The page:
Department for Communities and Local Government
Monday 16 May 2011 @ 15:12
Eric Pickles recently announced proposals to make it easier for people to fly flags of their choice without facing costly restrictions and red tape. The moves are intended to boost England's local and national identities and strengthen community cohesion.
Under current planning rules, only a select few flags are allowed to be flown without express permission from town hall officials. Getting this approval can incur fees of up to £335. In a speech to the Flag Institute, the Communities and Local Government Secretary is today announcing his intention to launch a consultation to allow a wider variety of important and historic flags to be flown by people keen to celebrate their local and national heritage and culture.
The last Government changed planning rules to allow the European Union flag to be flown without permission. The coalition Government will make it easier for communities wanting to celebrate the contribution of our armed forces by easing rules on flying local regimental flags. Other local flags, and projects like environmental awards, could also all be freed up from existing bureaucratic restrictions.
Mr Pickles said:
"If people want to celebrate something that is important to them by flying a flag they should be able to do so without having to fill in forms or paying town hall officials for the privilege. We will make it easier for people to celebrate their allegiance to a cause, a county or a local organisation if they choose to do so."
Mr Pickles also used his speech to warn against misplaced political correctness stopping flags being flown:
"Local and national flags unite people of every creed, class and colour. Community cohesion is strengthened - not undermined - by flying the flag."
Over the past year, the Department for Communities and Local Government has been flying county flags as a means of championing England's diverse local identities. Mr Pickles will stress the important of England's historic counties which were wiped off the administrative map in previous local government restructuring exercises.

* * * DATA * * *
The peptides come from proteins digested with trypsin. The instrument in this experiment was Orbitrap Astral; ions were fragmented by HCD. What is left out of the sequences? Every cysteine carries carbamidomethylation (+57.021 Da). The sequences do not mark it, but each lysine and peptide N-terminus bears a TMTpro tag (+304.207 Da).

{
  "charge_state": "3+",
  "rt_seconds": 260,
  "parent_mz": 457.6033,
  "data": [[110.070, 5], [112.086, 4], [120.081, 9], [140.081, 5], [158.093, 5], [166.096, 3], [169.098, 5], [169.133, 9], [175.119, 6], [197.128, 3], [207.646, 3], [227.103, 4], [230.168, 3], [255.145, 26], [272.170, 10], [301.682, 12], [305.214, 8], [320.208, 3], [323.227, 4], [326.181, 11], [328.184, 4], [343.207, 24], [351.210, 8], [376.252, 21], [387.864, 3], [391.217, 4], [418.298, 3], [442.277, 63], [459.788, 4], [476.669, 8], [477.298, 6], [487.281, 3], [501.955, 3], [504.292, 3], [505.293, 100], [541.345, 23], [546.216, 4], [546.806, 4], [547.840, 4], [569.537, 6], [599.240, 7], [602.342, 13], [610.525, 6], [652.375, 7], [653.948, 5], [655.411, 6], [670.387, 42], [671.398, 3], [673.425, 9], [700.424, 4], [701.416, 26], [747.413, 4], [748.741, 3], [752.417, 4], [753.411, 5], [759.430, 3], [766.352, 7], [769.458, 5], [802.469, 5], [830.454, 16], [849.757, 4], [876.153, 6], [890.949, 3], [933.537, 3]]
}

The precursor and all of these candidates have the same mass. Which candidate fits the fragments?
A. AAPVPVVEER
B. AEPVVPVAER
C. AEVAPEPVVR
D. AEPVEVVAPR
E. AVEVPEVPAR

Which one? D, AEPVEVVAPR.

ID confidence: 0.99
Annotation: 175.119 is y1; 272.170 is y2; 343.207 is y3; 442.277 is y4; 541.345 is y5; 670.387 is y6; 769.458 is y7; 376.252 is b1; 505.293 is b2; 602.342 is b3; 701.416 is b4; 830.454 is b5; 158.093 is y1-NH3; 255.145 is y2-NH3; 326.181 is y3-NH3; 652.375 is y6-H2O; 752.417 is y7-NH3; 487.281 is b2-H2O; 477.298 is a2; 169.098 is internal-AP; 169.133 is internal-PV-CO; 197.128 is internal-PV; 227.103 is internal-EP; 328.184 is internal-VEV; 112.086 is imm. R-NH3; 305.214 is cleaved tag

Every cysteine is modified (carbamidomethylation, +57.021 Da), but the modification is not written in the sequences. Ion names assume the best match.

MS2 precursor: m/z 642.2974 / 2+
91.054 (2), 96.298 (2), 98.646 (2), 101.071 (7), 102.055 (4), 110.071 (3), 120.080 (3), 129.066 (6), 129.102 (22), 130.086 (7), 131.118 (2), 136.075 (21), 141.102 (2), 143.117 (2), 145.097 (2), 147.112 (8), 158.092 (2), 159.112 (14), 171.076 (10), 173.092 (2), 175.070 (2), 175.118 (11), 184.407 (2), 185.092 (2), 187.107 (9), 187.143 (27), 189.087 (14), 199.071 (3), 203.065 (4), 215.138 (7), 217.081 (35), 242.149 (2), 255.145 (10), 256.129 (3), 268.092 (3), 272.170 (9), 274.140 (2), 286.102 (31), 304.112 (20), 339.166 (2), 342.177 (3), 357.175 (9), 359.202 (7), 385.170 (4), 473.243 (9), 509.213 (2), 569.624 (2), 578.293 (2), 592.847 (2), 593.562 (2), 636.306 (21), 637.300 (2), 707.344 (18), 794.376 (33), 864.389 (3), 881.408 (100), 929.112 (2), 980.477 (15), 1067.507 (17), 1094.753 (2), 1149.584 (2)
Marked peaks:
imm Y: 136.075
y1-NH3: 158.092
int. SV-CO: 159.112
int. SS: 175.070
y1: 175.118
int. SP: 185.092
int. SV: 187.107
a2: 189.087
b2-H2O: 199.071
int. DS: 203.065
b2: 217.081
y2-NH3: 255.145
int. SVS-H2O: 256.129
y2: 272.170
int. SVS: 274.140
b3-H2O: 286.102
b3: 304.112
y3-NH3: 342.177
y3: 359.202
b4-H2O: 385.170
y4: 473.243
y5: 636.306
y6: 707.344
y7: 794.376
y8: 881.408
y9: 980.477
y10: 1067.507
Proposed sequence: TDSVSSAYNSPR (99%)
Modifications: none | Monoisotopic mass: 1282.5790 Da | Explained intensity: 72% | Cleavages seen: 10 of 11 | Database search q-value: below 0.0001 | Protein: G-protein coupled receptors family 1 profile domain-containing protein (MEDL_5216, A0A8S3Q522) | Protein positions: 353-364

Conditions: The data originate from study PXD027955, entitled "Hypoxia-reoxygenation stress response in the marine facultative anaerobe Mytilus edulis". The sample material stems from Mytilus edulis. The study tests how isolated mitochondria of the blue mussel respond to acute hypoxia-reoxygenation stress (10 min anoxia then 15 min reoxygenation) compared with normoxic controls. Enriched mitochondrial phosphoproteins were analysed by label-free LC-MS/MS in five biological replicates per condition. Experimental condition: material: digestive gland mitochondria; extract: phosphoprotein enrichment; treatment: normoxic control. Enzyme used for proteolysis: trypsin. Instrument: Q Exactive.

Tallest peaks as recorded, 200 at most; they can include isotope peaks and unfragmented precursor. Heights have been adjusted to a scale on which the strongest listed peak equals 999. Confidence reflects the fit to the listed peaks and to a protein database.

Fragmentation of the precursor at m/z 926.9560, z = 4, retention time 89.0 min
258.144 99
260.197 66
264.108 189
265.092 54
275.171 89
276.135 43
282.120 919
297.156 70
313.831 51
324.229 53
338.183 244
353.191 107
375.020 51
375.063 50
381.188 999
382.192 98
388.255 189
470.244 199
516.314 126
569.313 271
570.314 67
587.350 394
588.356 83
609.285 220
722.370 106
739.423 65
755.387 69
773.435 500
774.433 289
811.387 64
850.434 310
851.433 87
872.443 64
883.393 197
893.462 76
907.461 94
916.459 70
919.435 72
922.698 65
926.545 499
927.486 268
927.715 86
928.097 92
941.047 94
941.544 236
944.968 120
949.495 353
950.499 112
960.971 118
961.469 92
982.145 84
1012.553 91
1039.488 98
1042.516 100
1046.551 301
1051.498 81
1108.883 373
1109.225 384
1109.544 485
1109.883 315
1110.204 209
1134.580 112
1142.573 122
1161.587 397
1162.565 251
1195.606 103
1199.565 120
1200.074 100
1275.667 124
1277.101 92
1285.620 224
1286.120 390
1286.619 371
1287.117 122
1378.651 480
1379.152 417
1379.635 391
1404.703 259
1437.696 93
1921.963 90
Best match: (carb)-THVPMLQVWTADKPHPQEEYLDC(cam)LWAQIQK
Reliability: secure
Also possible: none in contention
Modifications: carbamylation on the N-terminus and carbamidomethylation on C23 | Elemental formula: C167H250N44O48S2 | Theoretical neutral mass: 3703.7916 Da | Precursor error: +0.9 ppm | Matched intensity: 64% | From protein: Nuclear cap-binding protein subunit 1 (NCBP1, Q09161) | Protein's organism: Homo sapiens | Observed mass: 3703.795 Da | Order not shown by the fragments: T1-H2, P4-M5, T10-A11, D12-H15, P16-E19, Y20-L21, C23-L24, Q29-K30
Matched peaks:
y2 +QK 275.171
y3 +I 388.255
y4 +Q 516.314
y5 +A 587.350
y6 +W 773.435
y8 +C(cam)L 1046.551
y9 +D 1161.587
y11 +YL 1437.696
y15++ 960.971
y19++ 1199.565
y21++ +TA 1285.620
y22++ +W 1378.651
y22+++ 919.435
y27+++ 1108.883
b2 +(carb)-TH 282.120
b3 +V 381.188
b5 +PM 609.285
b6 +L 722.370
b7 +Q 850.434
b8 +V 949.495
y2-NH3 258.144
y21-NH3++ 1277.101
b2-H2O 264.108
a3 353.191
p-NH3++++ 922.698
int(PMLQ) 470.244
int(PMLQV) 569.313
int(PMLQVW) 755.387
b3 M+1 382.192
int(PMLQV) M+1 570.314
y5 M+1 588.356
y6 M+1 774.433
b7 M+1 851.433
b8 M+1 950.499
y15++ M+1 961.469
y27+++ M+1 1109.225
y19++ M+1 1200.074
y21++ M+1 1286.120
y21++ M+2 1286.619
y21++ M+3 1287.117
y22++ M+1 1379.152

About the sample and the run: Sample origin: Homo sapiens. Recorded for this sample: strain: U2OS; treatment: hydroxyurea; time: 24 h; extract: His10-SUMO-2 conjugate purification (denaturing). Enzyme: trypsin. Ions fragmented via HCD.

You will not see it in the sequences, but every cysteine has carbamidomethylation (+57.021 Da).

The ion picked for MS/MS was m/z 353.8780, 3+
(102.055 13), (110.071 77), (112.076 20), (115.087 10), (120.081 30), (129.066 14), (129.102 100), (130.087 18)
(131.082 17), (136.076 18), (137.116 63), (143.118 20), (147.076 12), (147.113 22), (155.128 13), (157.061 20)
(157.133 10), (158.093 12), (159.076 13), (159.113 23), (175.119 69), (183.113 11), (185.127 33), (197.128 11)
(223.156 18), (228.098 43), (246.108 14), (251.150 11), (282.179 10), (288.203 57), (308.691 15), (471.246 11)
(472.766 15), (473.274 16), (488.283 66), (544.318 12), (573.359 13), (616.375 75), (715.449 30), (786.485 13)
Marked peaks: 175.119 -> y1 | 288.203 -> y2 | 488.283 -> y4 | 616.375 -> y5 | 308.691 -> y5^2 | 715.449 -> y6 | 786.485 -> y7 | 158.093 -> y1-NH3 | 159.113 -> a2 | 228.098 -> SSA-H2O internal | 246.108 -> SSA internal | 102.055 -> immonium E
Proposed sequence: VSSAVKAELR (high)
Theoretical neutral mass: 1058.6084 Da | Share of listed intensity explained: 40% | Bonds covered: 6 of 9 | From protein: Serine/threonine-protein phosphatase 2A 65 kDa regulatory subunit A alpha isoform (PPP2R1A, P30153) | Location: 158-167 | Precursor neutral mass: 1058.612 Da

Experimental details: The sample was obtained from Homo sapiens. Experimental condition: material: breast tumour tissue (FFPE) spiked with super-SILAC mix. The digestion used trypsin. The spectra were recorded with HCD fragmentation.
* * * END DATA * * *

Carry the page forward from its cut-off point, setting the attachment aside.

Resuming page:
On Monday, the Middlesex flag will be flown from the Department to mark Middlesex Day - and acknowledge the continuing role and identity of England's long-standing counties. Mr Pickles said:
"The historic English counties are one of the oldest forms of local government in Western Europe. Their roots run deep. And no amount of administrative reshuffling can delete those longstanding and cherished local identities…"
Notes to editors
Currently the only flags allowed to be flown without consent are any country's national flag; the European Union; the United Nations; the flag of the Commonwealth; the flag of any English county; and the flag of a patron saint which can be displayed only in the county with which the saint is associated.
Other flags can be flown with deemed consent. These are a person or organisation's own flag or one advertising an event taking place in the building it is being flown from. These flags must be flown from a vertical flagpole on the roof of the building.
The department's approach is to extend the categories of flags that may be flown either without consent or with deemed consent. Any flags outside these categories will continue to be prohibited without express consent.
Flags are deemed to be advertisements and their display is therefore controlled by the Town and Country Planning (Control of Advertisements) (England) Regulations 2007 (SI 2007 No. 783). Certain flags can be flown without consent (see Schedule 1 Class H) and others can be flown with deemed consent (see Schedule 3 Class 7A). The difference is that deemed consent can be discontinued or restricted in certain circumstances.
Further information can be found online here:
www.legislation.gov.uk/uksi/2007/783/contents/made (external link).
DCLG Circular 03/07
Outdoor advertisements and signs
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